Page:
Column Name(n) returns the name of the n th column. The examples in this section use the Big Class.jmp sample data table.
where the optional argument controls the output of the Get Column Names function, as follows:
Specify Numeric, Character, or Row State to include only those column data types.
Specify "Continuous", "Ordinal", or "Nominal" to include only those modeling types.
Specify String to return a list of strings rather than column names.
For example, if you want to get numeric and continuous columns in the Big Class.jmp sample data table, proceed as follows:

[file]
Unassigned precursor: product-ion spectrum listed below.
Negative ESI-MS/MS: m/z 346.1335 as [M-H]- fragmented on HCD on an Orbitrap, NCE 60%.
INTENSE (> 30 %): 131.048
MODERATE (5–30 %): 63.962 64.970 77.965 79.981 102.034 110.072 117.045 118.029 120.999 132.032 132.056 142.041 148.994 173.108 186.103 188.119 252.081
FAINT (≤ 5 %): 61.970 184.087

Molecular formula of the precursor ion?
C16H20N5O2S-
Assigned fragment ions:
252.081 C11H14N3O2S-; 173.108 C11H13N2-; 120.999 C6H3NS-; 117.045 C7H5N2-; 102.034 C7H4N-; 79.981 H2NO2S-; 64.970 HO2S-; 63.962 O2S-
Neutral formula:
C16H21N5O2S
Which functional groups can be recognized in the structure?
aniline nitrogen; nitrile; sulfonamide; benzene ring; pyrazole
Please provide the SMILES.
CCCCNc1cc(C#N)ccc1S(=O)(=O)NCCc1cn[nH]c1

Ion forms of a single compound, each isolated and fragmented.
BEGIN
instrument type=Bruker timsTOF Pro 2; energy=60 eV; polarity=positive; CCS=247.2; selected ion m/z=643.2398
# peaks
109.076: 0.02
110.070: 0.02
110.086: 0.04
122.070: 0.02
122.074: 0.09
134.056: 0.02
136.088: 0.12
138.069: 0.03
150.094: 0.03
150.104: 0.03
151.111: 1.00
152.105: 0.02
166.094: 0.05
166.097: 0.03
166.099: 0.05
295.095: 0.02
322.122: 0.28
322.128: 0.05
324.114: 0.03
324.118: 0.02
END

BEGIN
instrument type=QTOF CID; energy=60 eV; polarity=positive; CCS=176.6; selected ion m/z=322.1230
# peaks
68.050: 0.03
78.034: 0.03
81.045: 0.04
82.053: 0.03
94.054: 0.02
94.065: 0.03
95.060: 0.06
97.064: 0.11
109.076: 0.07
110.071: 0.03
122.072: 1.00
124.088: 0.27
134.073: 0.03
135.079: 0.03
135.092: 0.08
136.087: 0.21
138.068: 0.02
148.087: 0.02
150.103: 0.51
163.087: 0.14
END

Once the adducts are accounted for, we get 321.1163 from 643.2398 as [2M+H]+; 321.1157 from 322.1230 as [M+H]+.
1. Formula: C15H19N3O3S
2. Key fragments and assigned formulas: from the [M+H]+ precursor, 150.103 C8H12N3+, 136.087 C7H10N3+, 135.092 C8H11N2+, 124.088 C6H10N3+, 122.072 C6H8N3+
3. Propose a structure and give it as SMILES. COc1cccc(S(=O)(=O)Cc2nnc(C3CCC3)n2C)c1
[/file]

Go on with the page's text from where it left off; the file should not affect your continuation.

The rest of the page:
In the following examples, the name column is unhidden, unexcluded, labeled, and locked from horizontal scrolling.
Note: All the messages to set various arguments (for example, Set Name, Set Values, Set Formula) start with Set. The word Set is optional for all messages except Set Name (recall that Name is already used for something else, the command that lets you use unusual characters in a name). Use whichever form you prefer or find easier to remember. The corresponding messages to retrieve the current value of an argument (for example, Get Formula) are the same, except that they start with Get instead of Set, and the word Get is not optional.
To deselect all selected columns, send a Clear Column Selection message to the data table object.
Set Name lets you name or rename a column, and Get Name returns the name for a column. The following example uses the Big Class.jmp sample data table, and changes column 2 (age) to ratio. It then returns the current column name to the log.